May 2, 2017
Pilfer! This month’s Snapshots features poetry collections that are sly and sneaky and steal your wallet. These poets are societal dumpster-divers, and they light up culture’s junkyard like it’s the Fourth of a pretty ironic July. Lock up your secrets and seal your lips. The poets are coming.
Davis Plett makes word-things, sound-things, and sometimes video-things. Catch him doing all three during the 2017 Fringe Festival in Inertia.
Kathy Mac’s Human Misunderstanding is a pastiche of found text, paradox, and quiet rage. The collection is split into three sections. One pairs dreamy word-visions of a modern poet-philosopher wandering a lovelorn city with quotes from David Hume’s “Enquiries Concerning Human Misunderstanding.” Mac has a knack for the poetic juxtaposition of previously unrelated materials, and hum[e]an misunderstanding is everywhere where one turns. Another section of the book examines a series of Canadian court cases involving assault charges and potential deportation of persons to countries where they might face torture and death. Language itself gets hurt in these poems; legalistic lingo gets chewed up and spit out by the tragedies it fails to completely account for. Perhaps the most surprising section of Human Misunderstanding compares Omar Khadr to Harry Potter. The results are a harrowing indictment of media portrayals of Khadr as either a tortured hero or a demonic villain: “Harry Potter’s self-sacrifice shields his friends and allies. He tells Voldemort: ‘They’re protected from you. […] You can’t touch them.’ / Nothing—no legal precedents, no UN Conventions, no International Treaties—protected Omar Khadr.” Human Misunderstanding doesn’t offer easy answers; it dismantles them.
“The Word Liberation Front prepares / language for safe, sincere appreciation” chimes the speaker of “Do Not Revere Popular Music,” and nothing could be further from the ambitions of Jamie Sharpe’s Dazzle Ships. The collection is an escapade through language where “Words took the long / weekend off” so “We might as well go bowling.” Poems about hockey players cross-check poems about computers which carom into poems about the poet’s previous collections. Poems about writing are left, right, and always way off center: “You think it’s a small poem / fixated on life’s everyday minutia— / trivial, but instantly recognizable / bits of the day. // Then a confusing metaphor is made / using the mutant, Kuato.” Silliness abounds as Sharpe somersaults through language and nabs nuggets from arts award ceremonies, email scammers, and even himself.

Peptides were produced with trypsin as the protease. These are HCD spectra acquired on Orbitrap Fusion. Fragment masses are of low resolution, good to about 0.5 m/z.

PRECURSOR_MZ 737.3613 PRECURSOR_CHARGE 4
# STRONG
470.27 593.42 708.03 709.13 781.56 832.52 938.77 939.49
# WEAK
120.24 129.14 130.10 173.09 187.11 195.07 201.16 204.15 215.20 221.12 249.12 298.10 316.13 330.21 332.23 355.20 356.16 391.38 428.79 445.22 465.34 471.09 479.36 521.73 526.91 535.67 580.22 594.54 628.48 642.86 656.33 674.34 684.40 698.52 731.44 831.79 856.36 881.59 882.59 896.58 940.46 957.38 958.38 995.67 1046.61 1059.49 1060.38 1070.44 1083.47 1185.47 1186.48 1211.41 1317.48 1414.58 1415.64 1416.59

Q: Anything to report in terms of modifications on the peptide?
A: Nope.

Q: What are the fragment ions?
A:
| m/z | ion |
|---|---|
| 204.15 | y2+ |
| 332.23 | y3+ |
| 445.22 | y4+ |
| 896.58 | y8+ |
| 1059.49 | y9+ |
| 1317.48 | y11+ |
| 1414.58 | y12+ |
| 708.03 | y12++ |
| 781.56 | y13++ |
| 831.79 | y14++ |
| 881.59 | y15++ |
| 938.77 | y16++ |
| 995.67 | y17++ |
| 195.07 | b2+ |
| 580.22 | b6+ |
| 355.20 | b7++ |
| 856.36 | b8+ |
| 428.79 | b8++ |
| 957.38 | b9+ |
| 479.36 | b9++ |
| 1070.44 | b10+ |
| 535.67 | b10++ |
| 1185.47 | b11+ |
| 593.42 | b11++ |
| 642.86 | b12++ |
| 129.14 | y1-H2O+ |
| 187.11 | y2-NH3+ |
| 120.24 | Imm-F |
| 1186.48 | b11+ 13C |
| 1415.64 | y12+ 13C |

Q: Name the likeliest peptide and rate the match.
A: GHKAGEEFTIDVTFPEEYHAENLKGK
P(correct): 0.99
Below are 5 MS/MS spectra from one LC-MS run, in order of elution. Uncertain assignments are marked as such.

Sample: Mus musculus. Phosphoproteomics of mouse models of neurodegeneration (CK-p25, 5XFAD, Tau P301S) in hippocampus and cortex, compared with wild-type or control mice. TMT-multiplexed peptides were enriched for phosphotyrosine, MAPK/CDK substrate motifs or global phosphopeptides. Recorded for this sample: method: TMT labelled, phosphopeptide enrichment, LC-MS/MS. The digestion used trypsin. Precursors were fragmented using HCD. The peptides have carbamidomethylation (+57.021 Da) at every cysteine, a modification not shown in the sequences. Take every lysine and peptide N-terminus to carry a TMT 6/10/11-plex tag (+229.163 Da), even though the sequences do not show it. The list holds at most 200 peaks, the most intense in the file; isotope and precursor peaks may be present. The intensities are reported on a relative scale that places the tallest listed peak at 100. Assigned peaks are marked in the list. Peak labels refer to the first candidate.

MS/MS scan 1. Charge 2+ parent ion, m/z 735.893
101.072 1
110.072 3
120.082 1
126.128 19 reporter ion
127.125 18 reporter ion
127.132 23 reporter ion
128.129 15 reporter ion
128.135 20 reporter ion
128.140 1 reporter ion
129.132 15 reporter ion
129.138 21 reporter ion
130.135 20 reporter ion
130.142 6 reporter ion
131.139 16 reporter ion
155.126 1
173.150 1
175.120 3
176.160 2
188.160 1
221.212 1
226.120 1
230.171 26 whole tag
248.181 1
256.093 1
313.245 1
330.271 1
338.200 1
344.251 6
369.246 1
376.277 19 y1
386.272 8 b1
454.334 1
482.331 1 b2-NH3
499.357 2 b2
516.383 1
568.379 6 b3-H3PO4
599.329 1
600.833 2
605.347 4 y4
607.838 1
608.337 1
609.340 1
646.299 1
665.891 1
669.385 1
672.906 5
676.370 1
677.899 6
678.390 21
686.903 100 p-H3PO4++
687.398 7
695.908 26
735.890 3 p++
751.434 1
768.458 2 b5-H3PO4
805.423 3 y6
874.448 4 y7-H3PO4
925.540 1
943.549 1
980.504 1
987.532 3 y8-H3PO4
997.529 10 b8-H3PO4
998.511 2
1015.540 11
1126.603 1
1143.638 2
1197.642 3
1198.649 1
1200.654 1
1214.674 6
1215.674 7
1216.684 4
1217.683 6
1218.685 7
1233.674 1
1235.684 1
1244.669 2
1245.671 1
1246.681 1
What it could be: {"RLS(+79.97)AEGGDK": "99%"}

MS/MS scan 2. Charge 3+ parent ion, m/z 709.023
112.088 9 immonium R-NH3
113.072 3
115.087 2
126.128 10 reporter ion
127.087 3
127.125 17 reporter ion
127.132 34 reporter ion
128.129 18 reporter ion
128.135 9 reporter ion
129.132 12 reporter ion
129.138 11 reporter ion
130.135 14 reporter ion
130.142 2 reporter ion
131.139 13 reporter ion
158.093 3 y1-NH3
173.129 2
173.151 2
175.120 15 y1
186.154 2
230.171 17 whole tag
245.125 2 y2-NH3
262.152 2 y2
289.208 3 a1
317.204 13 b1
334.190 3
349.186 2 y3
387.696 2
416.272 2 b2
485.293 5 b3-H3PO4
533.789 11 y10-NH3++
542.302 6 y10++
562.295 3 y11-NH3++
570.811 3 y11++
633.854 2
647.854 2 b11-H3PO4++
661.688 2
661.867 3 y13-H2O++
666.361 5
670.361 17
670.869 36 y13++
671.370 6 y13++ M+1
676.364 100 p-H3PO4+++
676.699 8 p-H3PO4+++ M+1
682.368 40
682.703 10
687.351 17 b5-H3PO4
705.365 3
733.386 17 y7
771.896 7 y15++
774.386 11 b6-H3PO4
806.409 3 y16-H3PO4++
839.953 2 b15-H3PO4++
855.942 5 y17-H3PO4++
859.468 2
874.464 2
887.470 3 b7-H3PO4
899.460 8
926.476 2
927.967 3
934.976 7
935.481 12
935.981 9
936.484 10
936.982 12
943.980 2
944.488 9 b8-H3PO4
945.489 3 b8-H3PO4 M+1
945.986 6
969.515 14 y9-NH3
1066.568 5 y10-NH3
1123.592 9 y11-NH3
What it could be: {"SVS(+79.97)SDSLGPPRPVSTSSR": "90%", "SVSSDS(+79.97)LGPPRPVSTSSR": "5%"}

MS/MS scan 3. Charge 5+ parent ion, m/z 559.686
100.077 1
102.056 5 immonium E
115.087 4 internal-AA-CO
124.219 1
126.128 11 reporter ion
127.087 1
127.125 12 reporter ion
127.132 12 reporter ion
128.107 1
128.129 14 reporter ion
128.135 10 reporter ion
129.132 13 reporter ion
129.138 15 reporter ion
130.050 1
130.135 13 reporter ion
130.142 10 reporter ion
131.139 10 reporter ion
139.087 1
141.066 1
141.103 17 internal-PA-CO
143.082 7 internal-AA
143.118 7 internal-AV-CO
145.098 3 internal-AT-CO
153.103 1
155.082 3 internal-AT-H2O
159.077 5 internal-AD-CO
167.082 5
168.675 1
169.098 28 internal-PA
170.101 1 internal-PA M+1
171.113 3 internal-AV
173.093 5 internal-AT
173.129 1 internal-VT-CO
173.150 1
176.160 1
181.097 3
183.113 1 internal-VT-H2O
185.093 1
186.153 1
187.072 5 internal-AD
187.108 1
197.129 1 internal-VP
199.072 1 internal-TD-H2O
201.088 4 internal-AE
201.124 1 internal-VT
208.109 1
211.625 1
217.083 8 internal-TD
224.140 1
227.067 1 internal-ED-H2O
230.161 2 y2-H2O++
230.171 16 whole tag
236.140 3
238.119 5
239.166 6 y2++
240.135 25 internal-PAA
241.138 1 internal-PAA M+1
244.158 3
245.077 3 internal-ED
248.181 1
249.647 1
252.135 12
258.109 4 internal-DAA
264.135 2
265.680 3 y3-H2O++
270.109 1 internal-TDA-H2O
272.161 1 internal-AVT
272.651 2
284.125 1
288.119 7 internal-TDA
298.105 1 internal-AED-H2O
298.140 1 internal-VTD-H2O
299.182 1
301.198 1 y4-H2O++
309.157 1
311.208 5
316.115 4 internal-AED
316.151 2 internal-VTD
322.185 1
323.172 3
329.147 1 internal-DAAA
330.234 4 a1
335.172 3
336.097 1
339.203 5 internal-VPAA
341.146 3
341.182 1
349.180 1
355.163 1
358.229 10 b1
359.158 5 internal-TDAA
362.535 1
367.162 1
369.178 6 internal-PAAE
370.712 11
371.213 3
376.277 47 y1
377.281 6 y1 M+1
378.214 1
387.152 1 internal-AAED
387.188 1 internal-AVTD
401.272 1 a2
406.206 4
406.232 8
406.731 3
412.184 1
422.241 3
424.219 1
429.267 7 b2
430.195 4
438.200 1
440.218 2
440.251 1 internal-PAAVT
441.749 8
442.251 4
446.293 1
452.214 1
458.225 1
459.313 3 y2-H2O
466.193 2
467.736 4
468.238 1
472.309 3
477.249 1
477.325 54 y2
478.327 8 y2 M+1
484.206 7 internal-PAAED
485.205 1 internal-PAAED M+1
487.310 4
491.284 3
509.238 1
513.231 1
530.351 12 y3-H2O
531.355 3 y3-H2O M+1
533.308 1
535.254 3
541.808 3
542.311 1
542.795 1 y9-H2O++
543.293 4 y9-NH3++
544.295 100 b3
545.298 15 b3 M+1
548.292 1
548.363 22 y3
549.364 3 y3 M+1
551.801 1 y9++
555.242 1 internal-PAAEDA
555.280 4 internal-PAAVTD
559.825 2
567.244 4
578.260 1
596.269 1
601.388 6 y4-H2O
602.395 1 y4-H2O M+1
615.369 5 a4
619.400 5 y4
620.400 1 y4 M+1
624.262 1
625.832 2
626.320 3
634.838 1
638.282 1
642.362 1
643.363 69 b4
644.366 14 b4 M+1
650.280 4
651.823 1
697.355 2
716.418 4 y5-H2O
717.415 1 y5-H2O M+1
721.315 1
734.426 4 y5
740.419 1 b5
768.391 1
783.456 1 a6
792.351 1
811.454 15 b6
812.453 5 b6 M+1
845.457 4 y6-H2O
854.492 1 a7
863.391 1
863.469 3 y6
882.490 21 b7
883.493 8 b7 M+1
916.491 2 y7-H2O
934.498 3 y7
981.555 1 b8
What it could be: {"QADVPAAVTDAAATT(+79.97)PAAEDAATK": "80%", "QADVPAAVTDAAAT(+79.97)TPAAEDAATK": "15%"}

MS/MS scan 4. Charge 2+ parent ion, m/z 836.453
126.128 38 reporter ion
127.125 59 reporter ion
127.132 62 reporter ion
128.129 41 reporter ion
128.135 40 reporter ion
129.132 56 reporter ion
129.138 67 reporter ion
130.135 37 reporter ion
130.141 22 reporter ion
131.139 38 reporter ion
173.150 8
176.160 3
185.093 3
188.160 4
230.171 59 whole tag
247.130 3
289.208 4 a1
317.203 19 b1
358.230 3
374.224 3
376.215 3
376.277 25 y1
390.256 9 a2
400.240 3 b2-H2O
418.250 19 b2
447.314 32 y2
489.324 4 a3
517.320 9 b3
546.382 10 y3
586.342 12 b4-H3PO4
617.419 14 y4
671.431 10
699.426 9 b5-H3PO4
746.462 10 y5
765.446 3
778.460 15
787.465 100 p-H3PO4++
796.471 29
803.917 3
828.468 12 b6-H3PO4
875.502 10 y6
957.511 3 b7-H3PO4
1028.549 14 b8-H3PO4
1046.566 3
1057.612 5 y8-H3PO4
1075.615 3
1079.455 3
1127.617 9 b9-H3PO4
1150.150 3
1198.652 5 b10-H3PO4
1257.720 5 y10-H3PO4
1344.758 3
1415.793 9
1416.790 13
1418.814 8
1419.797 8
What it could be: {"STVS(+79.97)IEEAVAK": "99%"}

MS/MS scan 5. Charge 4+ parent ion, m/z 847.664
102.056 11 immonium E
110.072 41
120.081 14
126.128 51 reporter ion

Undoubtedly the most structurally rigorous collection of this month’s Snapshots, Same Diff takes poetry to the art gallery and then there’s an explosion. The collection compiles stock phrases used to justify racist sentiments (“I only meant it as a joke / Political correctness has taken so much fun out of the world / If you move to a new country, you should absorb its customs and values”) in monotone monologues that become as nauseating as they are exhaustive. It instructs the reader in enormous, all-caps propaganda posters to “LOOK / AWAY”. It welcomes the reader to the collection with a list of greetings in a number of languages whose speakers are under threat. The poem concludes with “welcome” in English and Latin. If Same Diff takes some fun out of the world, it’s because that fun was never there to begin with; the signs and symbols of egalitarianism always circle back to the dialects of imperialism. Perhaps the most extraordinary poem of the collection is “Bottom of the Pot,” a nineteen-page elegy simply comprised of quotes from prisoners-of-war, Holocaust and gulag survivors, and soup-kitchen users. Each quote returns to the same basic observation—that soup from the bottom of the pot is most desirable because it has the most nutrients and substance. Mancini’s lists, with their insistent repetition and procedural tenacity are monumental, glacially shifting edifices that deface empire’s pristine walls with their own babble. Mancini [re]says the same things over and over, collects linguistic violence and travesties under the heading “same diff,” contending that there is no essential difference between them; that taken together they are the testimony to patterns of physical and ideological violence. Same diff? Mancini doesn’t think so. Neutrality is not an option.